Alexander is rapidly approaching four years old. Where those four years have gone, I'm not entirely sure but he'll be four in March. With his "advancing age," it makes it harder and harder, if not impossible, to go to a store, cafe, or drive-thru and buy something for myself, whilst excluding him--and it's not fair to him, either. So yesterday morning, I did something I generally try my best to avoid--I took both kids grocery shopping with me. Now some will say that was my first mistake, and generally, I would agree. But there are times when it just can't be helped and with me they must come.
I began by trying to give Alex a rundown of our outing...giving him a heads up as to what we would be doing, how long we'd be gone etc... "Alexander, our first stop will be for coffee." Alex knows, like rest of you, that mommy is a coffee fiend. He also knows that coffee means Starbucks and Starbucks means treats. He's a smart boy, what can I say. So when he asked me, "Mama, can I have a treat at coffee too, please?!" it melted my heart. He asked so nicely, even used the word "please," what could I say but yes?! Off to Fred Meyer we trek, stopping first for a shopping cart, which broke his heart when we could not take the "race car" cart because the straps were broken and there was no way to strap Anna into the cart. Heartbreak number one.
We continue our trek to the Starbucks inside Fred Meyer. Having worked for a Starbucks corporate store for nearly two years, I'm generally not a fan of the franchise stores. They're OK in a pinch but I don't find them as reliable as my local cafe. But today was a special day and some coffee was most certainly better than no coffee and with two kids in tow, a compromise was in order. Alex knows that his normal choices are a chocolate milk, a mini cookie, or mini scone. Today, he wanted a mini-cookie. As we approach the pastry case, Alex immediately notices, "Mama, there are no cookies!!" Sigh, he is correct. There are nothing but whole pieces of coffee cake, large scones, and biscotti--none of which qualify for Alex's special treat. So I ask him, "Alex are you sure you don't want a chocolate milk?" Nope, no go. He is set on a mini-cookie. Heartbreak number two.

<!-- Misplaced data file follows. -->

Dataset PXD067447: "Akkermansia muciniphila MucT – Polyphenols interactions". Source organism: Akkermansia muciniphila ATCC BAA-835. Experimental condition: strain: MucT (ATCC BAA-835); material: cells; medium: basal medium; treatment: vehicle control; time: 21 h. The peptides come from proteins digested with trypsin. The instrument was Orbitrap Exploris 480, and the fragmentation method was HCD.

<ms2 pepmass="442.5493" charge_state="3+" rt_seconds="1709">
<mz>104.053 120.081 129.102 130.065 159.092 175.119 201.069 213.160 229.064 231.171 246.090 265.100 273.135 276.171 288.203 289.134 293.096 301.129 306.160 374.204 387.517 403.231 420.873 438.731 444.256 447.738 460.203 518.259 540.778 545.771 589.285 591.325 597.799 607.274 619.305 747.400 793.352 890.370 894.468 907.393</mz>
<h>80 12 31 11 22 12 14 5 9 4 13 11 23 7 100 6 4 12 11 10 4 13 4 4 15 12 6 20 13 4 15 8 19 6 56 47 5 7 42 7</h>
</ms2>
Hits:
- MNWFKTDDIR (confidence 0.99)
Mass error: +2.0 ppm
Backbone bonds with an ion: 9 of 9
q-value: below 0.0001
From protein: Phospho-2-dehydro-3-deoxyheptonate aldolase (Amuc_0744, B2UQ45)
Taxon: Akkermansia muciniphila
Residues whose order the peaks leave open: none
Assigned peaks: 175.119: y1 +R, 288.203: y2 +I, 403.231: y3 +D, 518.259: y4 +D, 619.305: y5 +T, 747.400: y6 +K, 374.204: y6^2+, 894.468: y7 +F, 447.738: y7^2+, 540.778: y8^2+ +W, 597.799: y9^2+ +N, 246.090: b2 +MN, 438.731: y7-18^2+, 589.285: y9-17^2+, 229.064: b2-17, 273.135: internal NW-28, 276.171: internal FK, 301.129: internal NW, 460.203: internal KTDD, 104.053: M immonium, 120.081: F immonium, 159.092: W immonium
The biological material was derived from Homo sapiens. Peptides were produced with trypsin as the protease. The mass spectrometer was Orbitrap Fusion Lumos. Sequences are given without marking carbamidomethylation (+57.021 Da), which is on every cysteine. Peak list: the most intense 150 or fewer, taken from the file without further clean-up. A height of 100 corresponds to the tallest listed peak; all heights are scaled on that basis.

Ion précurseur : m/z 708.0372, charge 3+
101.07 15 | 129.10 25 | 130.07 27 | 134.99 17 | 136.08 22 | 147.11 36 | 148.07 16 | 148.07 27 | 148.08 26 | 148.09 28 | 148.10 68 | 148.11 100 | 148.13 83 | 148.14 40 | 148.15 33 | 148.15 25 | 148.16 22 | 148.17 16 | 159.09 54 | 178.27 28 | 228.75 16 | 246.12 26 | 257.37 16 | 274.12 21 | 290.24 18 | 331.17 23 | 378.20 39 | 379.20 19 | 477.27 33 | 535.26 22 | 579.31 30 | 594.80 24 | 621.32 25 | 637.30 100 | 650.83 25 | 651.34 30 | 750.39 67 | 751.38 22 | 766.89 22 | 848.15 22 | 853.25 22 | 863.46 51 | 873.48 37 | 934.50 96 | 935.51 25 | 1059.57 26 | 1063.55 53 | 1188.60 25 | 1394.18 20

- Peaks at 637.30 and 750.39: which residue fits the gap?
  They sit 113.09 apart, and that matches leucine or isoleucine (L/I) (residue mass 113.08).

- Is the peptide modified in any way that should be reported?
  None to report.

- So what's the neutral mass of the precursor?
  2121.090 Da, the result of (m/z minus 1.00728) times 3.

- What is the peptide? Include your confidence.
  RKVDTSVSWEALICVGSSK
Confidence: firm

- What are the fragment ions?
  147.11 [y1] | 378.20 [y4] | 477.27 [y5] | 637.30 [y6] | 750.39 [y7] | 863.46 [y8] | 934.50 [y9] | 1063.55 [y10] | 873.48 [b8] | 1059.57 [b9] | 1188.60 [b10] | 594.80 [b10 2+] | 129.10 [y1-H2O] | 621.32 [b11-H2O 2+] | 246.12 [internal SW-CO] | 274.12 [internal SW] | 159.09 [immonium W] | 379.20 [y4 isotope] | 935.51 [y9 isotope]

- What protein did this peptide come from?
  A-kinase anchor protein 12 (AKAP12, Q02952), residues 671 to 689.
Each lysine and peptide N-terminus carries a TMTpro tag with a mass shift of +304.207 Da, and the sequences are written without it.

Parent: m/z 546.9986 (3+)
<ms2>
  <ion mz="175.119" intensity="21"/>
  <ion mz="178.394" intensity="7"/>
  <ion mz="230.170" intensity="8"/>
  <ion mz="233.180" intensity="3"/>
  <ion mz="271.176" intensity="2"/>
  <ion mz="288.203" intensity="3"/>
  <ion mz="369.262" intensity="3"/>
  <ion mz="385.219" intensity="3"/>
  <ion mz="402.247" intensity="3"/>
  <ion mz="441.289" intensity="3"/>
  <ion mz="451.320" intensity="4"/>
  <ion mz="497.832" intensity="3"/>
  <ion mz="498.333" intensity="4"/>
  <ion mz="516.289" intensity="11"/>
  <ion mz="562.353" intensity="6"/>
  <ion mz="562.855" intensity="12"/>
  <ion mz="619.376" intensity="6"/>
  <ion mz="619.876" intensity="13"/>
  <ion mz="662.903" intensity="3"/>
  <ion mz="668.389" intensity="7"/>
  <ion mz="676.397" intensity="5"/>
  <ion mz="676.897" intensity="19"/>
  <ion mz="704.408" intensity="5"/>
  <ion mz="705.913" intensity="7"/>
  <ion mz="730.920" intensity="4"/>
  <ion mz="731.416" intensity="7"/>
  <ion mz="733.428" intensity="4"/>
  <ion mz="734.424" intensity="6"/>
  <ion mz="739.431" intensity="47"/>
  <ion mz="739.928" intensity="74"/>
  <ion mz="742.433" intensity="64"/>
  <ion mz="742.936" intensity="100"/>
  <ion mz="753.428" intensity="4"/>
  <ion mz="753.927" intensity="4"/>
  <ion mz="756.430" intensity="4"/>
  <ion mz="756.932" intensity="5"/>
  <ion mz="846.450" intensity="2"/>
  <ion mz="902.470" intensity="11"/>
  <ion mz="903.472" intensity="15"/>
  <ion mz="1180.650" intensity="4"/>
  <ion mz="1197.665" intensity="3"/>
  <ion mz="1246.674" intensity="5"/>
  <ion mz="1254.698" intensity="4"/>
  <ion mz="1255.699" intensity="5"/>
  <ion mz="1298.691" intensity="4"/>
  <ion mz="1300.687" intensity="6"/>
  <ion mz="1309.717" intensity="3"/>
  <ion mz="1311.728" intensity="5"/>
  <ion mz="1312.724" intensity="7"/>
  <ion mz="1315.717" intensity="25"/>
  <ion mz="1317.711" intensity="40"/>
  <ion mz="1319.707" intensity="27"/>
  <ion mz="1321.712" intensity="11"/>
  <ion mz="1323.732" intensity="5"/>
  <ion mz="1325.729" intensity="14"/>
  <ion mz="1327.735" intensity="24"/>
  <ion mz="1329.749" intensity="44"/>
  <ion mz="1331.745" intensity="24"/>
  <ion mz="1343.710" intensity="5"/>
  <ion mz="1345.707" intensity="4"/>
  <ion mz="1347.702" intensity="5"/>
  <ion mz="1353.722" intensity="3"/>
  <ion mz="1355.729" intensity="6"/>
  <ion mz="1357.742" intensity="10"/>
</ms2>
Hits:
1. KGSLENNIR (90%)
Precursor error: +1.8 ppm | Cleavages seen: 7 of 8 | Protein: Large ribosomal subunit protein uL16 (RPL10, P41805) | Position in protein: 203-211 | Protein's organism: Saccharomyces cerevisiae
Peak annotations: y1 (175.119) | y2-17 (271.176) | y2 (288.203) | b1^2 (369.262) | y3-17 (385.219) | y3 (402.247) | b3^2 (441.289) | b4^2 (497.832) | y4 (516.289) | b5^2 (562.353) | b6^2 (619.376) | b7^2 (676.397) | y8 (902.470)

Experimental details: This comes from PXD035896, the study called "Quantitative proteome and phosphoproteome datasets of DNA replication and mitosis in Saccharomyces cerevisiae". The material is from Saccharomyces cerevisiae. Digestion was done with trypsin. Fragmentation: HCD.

As I begin ordering my grande, two-pump, white mocha, Americano with room, the negotiations for Alex's treat continue. We talk a little bit in line, waiting for my coffee, about other choices he might have for a treat. We settle on getting him and individual yogurt while we are grocery shopping. Mind you, I am not talking about the $3.95 yogurt parfait from Starbucks. I am instead talking about the .79 cent individual yogurts found in the dairy case of your local supermarket. This we agreed, would be the "perfect" treat for Alex this morning. And for two nano-seconds, I begin patting myself on the back, thinking, "yogurt is far superior to a cookie anyways--Yeah mom!"